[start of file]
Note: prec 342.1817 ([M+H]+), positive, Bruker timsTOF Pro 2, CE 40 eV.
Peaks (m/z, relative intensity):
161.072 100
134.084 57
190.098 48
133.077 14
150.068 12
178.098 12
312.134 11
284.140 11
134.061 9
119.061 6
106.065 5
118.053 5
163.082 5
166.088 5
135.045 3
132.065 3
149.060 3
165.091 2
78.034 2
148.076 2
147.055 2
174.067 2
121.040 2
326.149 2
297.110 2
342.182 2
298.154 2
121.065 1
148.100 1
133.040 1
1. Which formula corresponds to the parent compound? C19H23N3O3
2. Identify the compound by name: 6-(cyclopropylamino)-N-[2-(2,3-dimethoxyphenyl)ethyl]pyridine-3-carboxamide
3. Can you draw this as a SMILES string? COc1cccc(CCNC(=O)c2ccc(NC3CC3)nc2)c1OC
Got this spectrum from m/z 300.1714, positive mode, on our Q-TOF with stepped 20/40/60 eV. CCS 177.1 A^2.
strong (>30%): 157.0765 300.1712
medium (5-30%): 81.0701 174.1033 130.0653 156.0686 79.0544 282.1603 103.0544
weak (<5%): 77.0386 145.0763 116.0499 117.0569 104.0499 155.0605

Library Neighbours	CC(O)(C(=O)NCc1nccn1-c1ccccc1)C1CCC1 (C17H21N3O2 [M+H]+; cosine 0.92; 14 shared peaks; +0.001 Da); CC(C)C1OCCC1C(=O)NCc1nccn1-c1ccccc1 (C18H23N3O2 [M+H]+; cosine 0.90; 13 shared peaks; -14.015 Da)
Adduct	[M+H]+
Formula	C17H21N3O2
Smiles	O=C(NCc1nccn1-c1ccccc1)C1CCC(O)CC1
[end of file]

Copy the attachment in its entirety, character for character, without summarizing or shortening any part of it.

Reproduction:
Note: prec 342.1817 ([M+H]+), positive, Bruker timsTOF Pro 2, CE 40 eV.
Peaks (m/z, relative intensity):
161.072 100
134.084 57
190.098 48
133.077 14
150.068 12
178.098 12
312.134 11
284.140 11
134.061 9
119.061 6
106.065 5
118.053 5
163.082 5
166.088 5
135.045 3
132.065 3
149.060 3
165.091 2
78.034 2
148.076 2
147.055 2
174.067 2
121.040 2
326.149 2
297.110 2
342.182 2
298.154 2
121.065 1
148.100 1
133.040 1
1. Which formula corresponds to the parent compound? C19H23N3O3
2. Identify the compound by name: 6-(cyclopropylamino)-N-[2-(2,3-dimethoxyphenyl)ethyl]pyridine-3-carboxamide
3. Can you draw this as a SMILES string? COc1cccc(CCNC(=O)c2ccc(NC3CC3)nc2)c1OC
Got this spectrum from m/z 300.1714, positive mode, on our Q-TOF with stepped 20/40/60 eV. CCS 177.1 A^2.
strong (>30%): 157.0765 300.1712
medium (5-30%): 81.0701 174.1033 130.0653 156.0686 79.0544 282.1603 103.0544
weak (<5%): 77.0386 145.0763 116.0499 117.0569 104.0499 155.0605

Library Neighbours	CC(O)(C(=O)NCc1nccn1-c1ccccc1)C1CCC1 (C17H21N3O2 [M+H]+; cosine 0.92; 14 shared peaks; +0.001 Da); CC(C)C1OCCC1C(=O)NCc1nccn1-c1ccccc1 (C18H23N3O2 [M+H]+; cosine 0.90; 13 shared peaks; -14.015 Da)
Adduct	[M+H]+
Formula	C17H21N3O2
Smiles	O=C(NCc1nccn1-c1ccccc1)C1CCC(O)CC1